The frequency of the signals matches the frequency the SpaceBees were designed to use. But there’s no way to know whether the satellites are the source. For Coletta, that’s part of the fun. He likes the mysteries best. And what a mystery this one is.
The SpaceBee is a prototype satellite from Swarm Technologies, a start-up founded in 2016 and based in Los Altos, California. There is little publicly available information about Swarm. According to Mark Harris, the reporter at IEEE Spectrum who first broke the story about the satellites’ unauthorized launch, the company is in stealth mode, the term for the period of relative secrecy of a budding start-up and a popular Silicon Valley strategy. Most of what is known about Swarm comes from a handful of websites and public records, including correspondence between the company and the FCC.
In 2016, Swarm applied for a grant from the National Science Foundation. The company’s pitch was to develop a satellite-based communications network for internet-connected devices, particularly in places without access to wireless networks. “Scientific, shipping, tracking, automotive, agriculture, energy, medical, educational, and other commercial entities will have the ability to return their data from anywhere on the planet to support tracking, safe operations, and optimal and timely decision making,” the company explained. In December 2016, the NSF awarded Swarm more than $220,000 as part of a funding program for small businesses.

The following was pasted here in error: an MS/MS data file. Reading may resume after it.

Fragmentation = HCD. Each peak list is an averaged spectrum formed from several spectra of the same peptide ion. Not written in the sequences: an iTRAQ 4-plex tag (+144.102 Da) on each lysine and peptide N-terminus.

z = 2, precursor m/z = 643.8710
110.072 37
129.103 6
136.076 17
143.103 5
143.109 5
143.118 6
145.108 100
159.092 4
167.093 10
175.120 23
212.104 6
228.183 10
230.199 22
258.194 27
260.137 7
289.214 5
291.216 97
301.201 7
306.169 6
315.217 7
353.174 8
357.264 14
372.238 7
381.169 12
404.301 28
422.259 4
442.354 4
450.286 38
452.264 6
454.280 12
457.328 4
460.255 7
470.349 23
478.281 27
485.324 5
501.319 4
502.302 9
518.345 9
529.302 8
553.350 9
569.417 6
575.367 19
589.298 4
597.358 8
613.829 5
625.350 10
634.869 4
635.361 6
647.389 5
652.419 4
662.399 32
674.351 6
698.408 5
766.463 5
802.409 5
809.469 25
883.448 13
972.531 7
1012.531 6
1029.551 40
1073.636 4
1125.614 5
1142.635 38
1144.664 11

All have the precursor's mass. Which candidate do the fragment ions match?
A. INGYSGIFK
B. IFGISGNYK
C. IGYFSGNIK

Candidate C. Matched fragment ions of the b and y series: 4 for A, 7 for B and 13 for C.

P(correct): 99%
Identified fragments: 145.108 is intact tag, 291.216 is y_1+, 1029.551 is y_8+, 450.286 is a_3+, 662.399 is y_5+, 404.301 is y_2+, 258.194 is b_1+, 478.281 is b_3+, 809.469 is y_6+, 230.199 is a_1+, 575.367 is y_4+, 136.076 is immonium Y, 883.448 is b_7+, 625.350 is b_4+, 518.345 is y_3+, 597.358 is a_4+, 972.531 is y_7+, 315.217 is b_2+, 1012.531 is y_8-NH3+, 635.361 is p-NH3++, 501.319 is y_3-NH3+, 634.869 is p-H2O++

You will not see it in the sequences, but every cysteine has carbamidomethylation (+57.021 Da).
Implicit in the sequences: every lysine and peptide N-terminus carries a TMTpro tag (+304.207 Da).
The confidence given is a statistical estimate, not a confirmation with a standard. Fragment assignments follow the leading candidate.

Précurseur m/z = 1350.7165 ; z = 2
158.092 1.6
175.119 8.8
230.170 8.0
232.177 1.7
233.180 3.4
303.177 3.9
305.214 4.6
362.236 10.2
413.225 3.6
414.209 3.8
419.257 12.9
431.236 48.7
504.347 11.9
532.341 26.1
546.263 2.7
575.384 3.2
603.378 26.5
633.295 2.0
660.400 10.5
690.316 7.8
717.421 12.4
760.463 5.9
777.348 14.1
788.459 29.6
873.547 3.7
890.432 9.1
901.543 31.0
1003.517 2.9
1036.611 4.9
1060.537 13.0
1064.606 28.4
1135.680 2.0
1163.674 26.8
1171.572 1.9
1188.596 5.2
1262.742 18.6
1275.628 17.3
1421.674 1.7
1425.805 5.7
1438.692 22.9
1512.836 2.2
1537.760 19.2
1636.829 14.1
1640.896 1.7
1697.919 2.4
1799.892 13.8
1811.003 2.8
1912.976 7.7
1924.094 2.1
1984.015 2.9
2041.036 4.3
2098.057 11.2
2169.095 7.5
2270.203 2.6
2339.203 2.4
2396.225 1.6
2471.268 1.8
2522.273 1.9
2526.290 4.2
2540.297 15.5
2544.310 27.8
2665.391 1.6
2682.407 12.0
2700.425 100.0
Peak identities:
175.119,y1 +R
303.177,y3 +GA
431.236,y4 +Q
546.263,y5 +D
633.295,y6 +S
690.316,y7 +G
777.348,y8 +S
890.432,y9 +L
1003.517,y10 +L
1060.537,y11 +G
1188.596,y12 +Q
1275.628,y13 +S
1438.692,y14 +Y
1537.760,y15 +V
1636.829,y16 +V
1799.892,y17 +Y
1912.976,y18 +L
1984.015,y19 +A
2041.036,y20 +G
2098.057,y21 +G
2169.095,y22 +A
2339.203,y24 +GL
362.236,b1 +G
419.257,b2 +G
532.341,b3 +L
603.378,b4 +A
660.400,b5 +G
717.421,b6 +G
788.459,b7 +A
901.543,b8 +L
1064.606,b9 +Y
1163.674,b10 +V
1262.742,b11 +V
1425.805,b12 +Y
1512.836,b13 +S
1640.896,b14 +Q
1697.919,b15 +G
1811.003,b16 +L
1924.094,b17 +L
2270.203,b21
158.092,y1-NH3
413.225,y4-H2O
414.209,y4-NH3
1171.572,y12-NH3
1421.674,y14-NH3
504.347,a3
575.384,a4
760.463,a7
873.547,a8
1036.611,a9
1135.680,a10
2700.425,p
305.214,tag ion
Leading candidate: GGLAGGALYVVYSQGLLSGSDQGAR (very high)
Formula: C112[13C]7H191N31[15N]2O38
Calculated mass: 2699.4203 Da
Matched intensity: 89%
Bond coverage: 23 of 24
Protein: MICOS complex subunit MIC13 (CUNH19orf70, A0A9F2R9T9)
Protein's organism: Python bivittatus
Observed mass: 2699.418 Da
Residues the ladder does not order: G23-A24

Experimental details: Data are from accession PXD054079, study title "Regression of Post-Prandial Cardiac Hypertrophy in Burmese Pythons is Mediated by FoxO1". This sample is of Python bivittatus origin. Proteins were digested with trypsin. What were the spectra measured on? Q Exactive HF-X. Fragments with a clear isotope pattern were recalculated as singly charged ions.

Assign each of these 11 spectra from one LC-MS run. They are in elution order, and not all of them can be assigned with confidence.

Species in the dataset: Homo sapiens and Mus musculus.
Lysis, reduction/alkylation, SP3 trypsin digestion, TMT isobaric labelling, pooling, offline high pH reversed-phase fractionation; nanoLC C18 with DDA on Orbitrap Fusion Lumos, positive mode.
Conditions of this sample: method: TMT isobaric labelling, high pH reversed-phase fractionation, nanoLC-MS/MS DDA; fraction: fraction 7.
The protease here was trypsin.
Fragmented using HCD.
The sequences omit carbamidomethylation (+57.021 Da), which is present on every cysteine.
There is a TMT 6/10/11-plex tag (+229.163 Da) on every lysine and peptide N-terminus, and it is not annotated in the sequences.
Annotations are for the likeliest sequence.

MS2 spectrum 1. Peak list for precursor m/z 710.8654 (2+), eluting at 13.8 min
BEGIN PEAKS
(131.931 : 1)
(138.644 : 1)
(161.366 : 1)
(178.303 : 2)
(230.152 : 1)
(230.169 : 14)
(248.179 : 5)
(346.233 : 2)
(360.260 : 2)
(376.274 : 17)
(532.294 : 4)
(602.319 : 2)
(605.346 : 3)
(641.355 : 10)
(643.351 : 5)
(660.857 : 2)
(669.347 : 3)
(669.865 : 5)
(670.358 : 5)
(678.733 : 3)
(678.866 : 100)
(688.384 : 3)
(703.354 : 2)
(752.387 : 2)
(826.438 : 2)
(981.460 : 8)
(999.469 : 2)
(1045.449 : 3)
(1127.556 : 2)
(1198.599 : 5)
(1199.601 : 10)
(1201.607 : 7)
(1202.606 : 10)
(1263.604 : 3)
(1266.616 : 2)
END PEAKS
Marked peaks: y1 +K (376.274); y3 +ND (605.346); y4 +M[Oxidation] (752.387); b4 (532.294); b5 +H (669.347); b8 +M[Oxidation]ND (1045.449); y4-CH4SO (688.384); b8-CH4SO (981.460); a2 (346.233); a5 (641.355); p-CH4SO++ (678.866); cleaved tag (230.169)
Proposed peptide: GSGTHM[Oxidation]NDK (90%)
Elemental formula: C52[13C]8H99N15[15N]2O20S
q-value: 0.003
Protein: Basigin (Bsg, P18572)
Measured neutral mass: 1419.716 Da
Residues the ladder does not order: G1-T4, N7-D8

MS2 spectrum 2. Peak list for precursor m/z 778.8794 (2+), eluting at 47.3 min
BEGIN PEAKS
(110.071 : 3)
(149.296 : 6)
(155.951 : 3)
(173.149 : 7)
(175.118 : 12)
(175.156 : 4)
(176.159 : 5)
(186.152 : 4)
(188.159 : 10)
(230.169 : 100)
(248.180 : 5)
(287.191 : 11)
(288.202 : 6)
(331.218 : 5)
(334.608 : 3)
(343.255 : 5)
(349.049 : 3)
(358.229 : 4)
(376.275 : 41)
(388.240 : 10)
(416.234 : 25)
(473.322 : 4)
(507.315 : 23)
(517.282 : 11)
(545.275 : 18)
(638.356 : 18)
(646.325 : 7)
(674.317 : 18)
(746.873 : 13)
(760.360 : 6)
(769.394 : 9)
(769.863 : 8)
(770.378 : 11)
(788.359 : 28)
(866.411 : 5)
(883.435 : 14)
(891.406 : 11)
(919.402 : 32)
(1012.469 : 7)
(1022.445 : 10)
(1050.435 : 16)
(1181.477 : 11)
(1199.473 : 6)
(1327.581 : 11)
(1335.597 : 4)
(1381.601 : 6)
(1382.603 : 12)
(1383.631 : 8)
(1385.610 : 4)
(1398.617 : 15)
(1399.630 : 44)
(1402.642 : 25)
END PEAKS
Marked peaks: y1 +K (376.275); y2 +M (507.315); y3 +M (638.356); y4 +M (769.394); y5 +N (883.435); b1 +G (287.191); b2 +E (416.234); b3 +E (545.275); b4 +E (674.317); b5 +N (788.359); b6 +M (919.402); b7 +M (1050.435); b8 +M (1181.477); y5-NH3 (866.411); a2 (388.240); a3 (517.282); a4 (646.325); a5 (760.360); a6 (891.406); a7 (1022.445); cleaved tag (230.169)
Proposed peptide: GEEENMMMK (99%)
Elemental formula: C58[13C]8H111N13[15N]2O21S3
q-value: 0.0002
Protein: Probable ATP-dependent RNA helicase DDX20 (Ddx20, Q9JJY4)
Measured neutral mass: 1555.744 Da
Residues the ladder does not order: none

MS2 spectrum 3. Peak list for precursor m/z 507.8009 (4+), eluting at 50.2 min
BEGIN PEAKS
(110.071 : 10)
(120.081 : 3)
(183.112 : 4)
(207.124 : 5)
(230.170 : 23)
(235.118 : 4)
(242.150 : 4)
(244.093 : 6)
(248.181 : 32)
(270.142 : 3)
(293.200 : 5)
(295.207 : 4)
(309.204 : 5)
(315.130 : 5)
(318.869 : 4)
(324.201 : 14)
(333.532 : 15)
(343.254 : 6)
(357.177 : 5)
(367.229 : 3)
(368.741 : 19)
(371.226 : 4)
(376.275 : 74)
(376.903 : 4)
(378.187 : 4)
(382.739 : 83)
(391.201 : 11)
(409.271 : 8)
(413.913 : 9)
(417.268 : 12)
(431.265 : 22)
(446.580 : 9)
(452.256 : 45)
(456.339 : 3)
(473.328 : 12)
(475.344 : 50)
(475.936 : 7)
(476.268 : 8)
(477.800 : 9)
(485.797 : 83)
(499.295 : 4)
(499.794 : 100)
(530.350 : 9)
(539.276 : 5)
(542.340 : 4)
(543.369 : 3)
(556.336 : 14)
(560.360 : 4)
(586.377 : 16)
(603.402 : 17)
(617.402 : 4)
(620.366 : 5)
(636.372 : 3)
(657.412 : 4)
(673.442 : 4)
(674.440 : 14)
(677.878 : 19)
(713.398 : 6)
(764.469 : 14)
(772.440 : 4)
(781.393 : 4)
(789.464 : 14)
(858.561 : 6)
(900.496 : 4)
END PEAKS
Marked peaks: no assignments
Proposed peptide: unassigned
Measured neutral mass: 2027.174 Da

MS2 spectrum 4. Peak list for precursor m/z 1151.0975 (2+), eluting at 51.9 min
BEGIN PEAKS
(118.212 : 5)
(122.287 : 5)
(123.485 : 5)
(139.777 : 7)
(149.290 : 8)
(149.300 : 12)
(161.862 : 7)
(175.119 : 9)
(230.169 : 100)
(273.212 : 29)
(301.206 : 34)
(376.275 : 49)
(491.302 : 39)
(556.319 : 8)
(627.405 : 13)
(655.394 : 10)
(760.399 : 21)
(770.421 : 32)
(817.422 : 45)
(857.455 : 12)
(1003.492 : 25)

In April 2017, Swarm submitted an application to the FCC about a fleet of four tiny satellites called BEEs, for Basic Electronic Elements, and two internet-connected ground stations that would be used to transmit data back and forth. An illustration showed the satellites stacked on top of each other like coasters, each measuring 10 centimeters in length and width, and 2.8 centimeters in height. The satellites, Swarm said, would relay encrypted communications with the help of the ground stations. The company said it planned to buy a ride for the satellites on the Polar Satellite Launch Vehicle, India’s rocket launch system.
The FCC came back with bad news. In a letter in December 2017, the agency denied Swarm’s request to launch and operate the satellites, citing safety concerns. According to the FCC, the SpaceBees were too small to be tracked by the U.S. Space Surveillance Network, a military-operated system that catalogs all artificial objects orbiting Earth. If the government can’t track satellites, it can’t protect them from colliding into other satellites. “We cannot conclude that a grant of this application is in the public interest,” wrote Anthony Serafini, the FCC’s experimental licensing branch chief.
Swarm submitted an updated application on January 7, 2018. Five days later, India launched a rocket carrying dozens of small satellites from various countries. The launch inventory says four SpaceBees, made in the United States, were on board. Swarm, it appeared, had launched anyway.